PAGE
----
Company chief legal officer’s (CLO) roles and responsibilities are expanding with growth seen in cybersecurity strategy and oversight, says a report released by the Association of Corporate Counsel (ACC) Foundation.
The ACC Foundation, in collaboration with Ernst & Young, released the “2022 State of Cybersecurity Report, An In-house Perspective”. The data in the report represents 265 companies across 17 industries and 24 countries, providing a comprehensive understanding of how legal departments of different sizes engage in cybersecurity matters.
Tanya Khan, the ACC’s vice president and managing director of Australia and Asia-Pacific, told Asia Business Law Journal that cybersecurity strategy and oversight is unquestionably one area which has seen the largest growth in a CLO’s responsibilities.
“Between the ever-increasing frequency of attacks and substantial financial and reputational risk to the organisation’s operations and brand, this comes as no surprise,” said Khan.
“CLOs bring a unique combination of legal training, strategic thinking and risk analysis to the table to best help prevent and, if need be, react to cybersecurity situations. This report is the latest evidence that businesses increasingly recognise the CLO’s strengths in this area and are adjusting their approach accordingly.”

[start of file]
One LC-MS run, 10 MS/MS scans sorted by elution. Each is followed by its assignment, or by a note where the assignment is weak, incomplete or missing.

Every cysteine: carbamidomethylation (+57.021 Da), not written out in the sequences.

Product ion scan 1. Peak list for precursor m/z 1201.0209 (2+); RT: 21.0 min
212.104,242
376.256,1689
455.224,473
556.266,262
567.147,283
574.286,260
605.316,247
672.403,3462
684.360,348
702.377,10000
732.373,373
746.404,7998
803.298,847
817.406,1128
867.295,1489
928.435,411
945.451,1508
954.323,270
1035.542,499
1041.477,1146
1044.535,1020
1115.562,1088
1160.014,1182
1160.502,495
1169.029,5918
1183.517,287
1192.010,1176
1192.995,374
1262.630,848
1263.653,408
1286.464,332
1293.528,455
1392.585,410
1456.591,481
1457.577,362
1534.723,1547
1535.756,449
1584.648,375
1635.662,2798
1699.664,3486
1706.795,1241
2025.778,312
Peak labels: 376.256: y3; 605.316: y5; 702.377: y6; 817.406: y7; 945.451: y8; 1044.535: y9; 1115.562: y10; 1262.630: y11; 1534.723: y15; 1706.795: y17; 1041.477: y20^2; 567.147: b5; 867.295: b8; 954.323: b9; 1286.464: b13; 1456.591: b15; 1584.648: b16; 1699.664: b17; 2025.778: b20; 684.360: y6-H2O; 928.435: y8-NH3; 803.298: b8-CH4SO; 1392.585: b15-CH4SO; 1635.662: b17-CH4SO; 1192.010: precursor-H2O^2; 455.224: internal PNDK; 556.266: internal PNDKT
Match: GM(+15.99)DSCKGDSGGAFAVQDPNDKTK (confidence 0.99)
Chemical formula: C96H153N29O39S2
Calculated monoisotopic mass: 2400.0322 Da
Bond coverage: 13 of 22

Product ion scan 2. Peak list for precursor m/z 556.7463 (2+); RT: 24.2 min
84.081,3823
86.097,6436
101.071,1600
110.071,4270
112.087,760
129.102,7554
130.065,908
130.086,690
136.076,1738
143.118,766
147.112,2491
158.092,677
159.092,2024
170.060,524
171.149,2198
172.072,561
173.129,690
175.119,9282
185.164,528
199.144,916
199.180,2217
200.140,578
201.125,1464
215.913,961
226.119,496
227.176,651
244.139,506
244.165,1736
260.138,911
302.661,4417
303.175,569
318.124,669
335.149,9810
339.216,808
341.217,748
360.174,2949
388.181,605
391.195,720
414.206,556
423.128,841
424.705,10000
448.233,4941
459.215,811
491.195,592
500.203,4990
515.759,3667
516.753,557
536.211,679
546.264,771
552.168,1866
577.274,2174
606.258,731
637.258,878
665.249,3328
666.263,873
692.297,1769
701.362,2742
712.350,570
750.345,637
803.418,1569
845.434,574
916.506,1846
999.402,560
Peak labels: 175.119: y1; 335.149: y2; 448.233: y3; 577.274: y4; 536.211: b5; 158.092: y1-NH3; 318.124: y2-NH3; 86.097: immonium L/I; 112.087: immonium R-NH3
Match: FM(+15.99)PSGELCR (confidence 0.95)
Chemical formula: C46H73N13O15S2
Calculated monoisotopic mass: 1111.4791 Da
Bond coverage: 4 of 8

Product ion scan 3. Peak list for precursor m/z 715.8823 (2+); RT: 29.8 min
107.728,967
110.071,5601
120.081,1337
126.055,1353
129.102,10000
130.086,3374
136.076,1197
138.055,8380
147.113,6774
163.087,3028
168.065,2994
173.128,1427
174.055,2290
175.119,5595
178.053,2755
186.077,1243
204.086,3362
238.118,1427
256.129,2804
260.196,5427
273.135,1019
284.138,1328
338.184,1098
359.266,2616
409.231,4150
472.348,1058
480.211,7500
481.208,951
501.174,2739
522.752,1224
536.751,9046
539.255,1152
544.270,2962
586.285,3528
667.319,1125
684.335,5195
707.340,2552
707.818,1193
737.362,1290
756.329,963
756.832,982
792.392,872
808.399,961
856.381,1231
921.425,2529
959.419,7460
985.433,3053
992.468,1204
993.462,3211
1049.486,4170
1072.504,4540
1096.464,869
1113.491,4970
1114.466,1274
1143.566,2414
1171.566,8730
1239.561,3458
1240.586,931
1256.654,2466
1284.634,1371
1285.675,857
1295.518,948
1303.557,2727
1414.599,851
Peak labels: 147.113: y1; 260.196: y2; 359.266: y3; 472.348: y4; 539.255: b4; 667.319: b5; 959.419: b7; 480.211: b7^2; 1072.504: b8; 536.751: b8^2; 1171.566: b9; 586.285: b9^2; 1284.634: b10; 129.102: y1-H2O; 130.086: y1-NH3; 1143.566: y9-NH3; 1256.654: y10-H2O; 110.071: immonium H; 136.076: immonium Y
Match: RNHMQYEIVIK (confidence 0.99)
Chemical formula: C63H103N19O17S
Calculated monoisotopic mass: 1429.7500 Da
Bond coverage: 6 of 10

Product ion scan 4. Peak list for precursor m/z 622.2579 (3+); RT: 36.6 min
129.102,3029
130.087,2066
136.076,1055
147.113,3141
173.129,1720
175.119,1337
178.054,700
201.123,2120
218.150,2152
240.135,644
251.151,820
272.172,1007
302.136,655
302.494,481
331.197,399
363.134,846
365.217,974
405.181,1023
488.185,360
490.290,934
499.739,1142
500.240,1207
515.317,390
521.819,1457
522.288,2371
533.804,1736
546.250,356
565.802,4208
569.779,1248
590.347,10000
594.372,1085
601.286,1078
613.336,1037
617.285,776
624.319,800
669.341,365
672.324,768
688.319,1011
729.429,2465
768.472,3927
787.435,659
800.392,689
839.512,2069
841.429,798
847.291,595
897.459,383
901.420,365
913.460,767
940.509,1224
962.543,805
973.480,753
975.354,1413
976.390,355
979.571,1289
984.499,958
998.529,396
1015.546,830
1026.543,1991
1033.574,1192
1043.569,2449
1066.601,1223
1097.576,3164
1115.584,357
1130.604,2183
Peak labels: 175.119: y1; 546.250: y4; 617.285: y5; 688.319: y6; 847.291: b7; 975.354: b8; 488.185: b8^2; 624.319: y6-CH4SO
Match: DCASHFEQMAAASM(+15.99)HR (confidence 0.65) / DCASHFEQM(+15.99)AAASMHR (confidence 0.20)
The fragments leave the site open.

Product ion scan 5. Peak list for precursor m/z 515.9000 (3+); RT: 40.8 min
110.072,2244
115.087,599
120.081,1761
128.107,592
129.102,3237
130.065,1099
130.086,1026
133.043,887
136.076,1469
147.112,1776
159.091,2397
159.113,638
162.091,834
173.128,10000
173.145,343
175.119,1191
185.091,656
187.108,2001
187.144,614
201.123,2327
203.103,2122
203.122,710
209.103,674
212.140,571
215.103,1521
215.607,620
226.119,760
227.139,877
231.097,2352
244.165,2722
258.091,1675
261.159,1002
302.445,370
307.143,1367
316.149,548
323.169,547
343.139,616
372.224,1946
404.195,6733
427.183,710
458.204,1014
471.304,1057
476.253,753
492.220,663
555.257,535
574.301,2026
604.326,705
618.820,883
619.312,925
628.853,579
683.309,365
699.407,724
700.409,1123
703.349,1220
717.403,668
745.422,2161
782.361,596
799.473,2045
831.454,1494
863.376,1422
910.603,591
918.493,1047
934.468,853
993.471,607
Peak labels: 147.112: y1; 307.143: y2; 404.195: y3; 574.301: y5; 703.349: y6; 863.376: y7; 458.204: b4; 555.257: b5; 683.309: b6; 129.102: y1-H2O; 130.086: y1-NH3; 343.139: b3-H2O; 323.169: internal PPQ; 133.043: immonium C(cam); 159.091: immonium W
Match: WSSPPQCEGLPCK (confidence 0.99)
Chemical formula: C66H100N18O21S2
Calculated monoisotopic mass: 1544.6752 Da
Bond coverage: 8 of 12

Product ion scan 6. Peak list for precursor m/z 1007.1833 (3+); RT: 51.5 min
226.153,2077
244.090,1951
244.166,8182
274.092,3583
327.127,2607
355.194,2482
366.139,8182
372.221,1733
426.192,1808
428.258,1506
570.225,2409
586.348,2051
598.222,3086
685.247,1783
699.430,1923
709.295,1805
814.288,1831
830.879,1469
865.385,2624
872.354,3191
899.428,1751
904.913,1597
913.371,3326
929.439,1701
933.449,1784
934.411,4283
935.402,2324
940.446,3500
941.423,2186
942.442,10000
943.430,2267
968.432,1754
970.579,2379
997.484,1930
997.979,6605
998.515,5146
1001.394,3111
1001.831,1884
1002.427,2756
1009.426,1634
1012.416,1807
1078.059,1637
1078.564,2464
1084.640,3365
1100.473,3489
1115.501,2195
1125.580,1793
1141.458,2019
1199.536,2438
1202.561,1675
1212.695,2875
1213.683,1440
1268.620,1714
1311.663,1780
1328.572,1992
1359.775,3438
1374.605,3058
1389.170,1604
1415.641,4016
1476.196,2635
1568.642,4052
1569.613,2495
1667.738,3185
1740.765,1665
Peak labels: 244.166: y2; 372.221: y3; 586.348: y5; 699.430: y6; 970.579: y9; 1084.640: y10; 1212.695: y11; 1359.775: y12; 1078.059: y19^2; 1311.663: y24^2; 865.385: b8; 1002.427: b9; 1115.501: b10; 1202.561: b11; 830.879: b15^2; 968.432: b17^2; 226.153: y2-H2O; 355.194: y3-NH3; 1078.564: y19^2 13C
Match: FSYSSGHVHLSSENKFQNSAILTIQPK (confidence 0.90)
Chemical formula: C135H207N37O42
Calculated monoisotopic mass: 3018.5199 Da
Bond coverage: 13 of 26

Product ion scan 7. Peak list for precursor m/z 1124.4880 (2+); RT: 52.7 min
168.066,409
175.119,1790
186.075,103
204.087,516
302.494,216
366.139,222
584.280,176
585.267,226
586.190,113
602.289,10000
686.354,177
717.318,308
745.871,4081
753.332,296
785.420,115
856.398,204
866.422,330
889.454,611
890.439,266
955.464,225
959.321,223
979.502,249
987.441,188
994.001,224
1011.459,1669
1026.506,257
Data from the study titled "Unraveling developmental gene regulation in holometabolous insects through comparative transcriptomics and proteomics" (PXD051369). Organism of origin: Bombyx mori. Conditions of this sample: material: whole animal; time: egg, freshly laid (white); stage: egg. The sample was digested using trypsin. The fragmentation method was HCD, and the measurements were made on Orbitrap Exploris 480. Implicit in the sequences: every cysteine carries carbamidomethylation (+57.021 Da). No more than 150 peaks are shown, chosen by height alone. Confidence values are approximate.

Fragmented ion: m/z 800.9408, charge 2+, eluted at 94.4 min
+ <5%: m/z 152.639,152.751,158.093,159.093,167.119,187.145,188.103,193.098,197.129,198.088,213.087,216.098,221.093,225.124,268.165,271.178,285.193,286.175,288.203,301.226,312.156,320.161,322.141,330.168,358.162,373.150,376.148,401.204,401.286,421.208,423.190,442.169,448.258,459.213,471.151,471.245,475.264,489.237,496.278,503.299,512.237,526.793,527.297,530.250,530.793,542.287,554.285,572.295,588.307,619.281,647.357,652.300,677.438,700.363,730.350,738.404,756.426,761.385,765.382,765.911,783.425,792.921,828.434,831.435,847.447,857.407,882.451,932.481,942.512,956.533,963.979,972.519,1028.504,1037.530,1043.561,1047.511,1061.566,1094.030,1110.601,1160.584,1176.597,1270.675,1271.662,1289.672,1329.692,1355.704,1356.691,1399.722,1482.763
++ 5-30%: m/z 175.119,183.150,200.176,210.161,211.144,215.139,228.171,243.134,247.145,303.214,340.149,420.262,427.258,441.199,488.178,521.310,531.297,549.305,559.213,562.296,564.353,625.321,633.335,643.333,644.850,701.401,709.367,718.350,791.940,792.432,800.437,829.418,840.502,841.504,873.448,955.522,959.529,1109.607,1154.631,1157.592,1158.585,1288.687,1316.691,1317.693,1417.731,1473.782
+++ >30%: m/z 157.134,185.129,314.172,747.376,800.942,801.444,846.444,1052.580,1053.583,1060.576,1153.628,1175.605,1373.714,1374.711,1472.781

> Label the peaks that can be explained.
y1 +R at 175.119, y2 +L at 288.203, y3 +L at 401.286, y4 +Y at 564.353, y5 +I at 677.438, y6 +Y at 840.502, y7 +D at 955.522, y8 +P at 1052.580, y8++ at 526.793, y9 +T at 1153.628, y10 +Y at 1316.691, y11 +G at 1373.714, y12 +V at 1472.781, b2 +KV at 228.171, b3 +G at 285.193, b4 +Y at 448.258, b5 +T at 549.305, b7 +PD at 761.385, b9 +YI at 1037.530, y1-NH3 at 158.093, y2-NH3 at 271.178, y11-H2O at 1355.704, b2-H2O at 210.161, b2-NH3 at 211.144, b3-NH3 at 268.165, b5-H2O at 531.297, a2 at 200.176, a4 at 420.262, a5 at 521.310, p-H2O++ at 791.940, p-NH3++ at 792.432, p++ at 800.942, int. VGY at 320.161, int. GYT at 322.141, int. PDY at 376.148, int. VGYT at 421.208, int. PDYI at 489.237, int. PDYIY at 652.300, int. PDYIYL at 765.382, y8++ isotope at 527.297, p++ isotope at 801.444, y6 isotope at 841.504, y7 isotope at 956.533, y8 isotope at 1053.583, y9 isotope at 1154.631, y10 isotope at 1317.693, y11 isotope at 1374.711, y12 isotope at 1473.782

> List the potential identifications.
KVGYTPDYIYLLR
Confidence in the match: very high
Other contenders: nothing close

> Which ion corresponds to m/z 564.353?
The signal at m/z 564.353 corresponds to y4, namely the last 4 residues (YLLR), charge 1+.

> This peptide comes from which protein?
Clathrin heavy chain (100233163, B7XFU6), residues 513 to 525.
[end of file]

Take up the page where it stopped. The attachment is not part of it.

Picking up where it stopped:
The report covers a broad range of cybersecurity activities, including the legal department’s role, policies and practices, risk management, and breach and incident response. In general, it shows that:
- 84% of companies now give the CLO a key role in the organisation’s cybersecurity strategy;
- 20% more companies now require annual cybersecurity training for all employees compared with 2020;
- 31% of legal departments say they are regularly involved in their company’s third-party risk management;
- 38% of legal departments say they are spending more as a result of their approach to cyber, compared to a year ago; and
- Damage to reputation, liability to data subjects and business continuity are the top three areas of concern resulting from a data breach.